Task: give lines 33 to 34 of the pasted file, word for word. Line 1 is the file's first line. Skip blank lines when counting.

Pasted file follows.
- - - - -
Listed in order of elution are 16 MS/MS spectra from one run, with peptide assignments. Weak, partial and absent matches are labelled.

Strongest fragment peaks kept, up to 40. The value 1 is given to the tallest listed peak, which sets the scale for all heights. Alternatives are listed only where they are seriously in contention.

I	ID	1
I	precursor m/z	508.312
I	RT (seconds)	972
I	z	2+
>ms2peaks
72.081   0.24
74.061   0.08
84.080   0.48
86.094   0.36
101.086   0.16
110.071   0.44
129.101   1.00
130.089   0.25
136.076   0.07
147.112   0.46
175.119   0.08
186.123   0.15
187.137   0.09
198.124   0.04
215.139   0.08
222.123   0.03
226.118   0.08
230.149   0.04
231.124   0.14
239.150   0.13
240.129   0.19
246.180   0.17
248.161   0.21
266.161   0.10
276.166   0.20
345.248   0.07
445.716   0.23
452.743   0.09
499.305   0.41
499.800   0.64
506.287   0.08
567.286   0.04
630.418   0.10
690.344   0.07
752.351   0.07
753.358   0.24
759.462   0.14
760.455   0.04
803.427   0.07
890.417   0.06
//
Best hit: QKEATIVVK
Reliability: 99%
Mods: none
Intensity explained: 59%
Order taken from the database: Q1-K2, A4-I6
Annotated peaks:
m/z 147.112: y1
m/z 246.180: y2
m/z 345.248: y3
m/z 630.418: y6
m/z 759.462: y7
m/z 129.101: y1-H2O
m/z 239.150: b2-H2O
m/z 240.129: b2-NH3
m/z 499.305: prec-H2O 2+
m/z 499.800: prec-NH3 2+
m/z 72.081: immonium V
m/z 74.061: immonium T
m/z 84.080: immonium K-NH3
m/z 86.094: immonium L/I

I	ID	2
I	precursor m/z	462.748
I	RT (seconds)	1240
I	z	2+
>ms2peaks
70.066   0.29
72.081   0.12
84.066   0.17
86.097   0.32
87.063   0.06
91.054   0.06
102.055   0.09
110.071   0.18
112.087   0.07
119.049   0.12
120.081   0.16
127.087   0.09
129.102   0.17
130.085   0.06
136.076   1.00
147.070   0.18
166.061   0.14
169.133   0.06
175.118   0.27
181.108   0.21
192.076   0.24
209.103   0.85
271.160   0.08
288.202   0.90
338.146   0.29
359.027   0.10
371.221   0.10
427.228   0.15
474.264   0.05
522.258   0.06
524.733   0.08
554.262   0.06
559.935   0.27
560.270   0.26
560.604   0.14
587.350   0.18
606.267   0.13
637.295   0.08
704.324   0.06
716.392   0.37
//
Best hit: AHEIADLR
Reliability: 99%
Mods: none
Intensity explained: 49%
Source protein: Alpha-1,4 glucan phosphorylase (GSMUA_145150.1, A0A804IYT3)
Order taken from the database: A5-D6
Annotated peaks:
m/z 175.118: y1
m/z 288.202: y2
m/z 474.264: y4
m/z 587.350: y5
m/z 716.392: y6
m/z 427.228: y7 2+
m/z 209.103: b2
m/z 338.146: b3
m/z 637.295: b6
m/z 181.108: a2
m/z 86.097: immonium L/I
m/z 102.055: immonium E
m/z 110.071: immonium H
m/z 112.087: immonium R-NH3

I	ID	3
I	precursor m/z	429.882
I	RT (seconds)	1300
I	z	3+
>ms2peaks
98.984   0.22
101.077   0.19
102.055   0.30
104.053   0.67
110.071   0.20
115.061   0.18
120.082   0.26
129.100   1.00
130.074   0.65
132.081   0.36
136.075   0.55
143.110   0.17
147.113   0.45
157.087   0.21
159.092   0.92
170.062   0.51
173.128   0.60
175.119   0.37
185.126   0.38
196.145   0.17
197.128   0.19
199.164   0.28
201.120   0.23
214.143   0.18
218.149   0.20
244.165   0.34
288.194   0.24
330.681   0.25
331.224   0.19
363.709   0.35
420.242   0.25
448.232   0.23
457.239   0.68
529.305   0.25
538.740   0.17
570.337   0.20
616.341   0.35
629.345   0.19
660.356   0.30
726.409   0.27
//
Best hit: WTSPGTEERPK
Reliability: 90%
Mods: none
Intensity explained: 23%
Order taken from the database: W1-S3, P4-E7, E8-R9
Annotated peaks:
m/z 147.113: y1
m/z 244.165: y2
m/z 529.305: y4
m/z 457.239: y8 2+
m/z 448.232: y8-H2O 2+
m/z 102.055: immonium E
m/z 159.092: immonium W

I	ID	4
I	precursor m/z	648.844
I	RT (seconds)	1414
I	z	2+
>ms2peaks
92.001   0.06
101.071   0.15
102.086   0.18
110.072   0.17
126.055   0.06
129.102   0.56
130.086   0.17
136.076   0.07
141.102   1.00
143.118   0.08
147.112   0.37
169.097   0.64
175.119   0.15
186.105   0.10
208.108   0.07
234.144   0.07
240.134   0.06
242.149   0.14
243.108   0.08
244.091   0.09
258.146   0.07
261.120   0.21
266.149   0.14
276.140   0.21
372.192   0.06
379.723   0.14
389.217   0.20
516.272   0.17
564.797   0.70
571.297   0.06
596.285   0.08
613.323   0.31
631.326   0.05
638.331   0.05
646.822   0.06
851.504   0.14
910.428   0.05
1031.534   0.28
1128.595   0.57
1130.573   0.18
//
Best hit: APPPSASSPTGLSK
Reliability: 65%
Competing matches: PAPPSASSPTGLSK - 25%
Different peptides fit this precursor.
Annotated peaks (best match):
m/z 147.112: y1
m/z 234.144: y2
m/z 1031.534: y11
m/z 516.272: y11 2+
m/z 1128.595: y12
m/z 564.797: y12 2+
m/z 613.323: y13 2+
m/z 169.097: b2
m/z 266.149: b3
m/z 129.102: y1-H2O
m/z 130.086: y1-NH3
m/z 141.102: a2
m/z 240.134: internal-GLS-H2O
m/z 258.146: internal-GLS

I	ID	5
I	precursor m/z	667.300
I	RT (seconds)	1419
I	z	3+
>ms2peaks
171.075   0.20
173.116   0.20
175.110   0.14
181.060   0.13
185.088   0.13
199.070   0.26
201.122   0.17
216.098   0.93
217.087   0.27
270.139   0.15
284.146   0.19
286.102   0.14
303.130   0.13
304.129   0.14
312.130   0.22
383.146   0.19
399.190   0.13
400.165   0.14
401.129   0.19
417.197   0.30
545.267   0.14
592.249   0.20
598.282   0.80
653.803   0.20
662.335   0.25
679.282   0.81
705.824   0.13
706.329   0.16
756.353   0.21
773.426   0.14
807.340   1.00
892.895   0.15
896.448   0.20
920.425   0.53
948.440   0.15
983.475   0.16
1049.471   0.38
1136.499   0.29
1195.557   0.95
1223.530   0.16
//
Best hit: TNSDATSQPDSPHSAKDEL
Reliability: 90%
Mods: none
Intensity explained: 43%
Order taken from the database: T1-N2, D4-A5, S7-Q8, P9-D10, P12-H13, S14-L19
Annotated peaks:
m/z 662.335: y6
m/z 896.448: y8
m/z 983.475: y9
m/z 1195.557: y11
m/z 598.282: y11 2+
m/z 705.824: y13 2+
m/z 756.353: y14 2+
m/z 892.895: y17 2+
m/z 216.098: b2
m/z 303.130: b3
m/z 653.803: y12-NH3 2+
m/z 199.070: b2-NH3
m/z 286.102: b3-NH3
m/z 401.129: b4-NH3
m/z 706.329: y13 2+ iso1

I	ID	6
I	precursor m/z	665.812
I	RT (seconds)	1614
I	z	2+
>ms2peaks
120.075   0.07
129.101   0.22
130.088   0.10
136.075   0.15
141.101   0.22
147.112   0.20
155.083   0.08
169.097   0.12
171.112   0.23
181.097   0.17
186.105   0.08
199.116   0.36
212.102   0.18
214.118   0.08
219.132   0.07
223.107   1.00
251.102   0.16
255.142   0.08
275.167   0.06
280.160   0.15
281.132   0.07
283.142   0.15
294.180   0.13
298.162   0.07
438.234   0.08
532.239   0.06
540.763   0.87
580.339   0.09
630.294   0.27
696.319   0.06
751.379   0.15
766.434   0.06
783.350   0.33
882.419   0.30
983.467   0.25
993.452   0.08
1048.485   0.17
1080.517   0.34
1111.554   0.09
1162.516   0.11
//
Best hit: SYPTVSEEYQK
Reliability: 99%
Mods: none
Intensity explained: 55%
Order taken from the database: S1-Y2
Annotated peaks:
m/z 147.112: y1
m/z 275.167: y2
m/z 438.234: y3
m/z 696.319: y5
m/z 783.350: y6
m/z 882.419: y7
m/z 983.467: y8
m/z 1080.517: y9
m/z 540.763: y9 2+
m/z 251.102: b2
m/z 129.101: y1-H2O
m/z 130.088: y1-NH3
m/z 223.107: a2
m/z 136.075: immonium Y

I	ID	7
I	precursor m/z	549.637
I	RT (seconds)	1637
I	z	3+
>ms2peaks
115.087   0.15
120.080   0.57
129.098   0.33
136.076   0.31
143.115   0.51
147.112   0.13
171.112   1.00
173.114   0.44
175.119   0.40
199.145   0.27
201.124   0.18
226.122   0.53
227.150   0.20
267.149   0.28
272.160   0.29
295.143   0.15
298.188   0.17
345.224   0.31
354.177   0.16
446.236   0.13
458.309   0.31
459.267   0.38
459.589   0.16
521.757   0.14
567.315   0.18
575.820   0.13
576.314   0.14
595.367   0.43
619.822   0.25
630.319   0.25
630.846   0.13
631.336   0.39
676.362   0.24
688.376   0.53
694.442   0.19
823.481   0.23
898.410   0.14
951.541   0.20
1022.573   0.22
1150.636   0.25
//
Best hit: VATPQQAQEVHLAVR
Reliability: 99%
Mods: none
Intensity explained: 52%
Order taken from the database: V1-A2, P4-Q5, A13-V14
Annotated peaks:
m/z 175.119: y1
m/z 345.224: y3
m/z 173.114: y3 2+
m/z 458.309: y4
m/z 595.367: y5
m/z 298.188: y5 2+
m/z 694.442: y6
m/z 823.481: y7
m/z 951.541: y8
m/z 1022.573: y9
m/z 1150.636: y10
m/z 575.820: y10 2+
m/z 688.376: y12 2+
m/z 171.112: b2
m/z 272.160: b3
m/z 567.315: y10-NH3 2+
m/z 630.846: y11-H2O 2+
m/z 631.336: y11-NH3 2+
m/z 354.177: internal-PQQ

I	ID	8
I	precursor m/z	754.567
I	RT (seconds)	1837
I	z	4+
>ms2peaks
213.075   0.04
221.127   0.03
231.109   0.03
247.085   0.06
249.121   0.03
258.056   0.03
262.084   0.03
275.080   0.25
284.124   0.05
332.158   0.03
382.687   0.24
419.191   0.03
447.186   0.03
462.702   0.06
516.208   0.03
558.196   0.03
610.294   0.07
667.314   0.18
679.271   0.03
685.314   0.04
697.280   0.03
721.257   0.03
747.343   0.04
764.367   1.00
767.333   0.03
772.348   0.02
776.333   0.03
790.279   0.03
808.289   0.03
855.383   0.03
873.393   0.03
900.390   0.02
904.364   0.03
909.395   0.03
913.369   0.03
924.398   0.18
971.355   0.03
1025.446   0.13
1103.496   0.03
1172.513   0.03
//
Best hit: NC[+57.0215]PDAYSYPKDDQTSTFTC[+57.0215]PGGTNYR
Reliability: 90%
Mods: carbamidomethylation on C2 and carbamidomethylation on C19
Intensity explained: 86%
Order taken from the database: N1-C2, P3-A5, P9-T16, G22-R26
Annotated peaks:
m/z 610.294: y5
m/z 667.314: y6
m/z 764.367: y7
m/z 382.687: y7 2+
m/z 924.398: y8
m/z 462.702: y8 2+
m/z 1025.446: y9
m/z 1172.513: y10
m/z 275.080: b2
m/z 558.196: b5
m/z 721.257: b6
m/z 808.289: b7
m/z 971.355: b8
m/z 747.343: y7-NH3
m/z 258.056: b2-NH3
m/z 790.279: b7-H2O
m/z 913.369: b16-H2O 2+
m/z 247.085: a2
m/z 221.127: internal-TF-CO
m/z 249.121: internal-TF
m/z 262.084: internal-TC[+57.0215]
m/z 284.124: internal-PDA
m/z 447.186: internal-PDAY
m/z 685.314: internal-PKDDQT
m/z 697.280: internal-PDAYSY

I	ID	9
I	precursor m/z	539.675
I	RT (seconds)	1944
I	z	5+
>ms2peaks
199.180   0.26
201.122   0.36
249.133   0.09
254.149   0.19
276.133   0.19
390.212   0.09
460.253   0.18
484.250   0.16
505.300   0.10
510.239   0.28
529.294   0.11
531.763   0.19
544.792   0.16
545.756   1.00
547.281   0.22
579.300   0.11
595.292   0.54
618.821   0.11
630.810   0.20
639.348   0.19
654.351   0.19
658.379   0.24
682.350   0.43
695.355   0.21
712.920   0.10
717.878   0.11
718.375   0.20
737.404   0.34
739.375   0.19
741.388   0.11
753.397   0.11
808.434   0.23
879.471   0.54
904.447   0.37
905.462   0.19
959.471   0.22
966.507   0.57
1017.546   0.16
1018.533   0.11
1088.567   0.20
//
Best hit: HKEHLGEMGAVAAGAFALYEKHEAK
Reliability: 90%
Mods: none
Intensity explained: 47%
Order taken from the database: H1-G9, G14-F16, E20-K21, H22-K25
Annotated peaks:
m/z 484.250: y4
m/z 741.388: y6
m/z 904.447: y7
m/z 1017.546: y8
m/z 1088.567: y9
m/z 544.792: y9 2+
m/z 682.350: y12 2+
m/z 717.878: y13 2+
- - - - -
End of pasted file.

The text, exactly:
345.248   0.07
445.716   0.23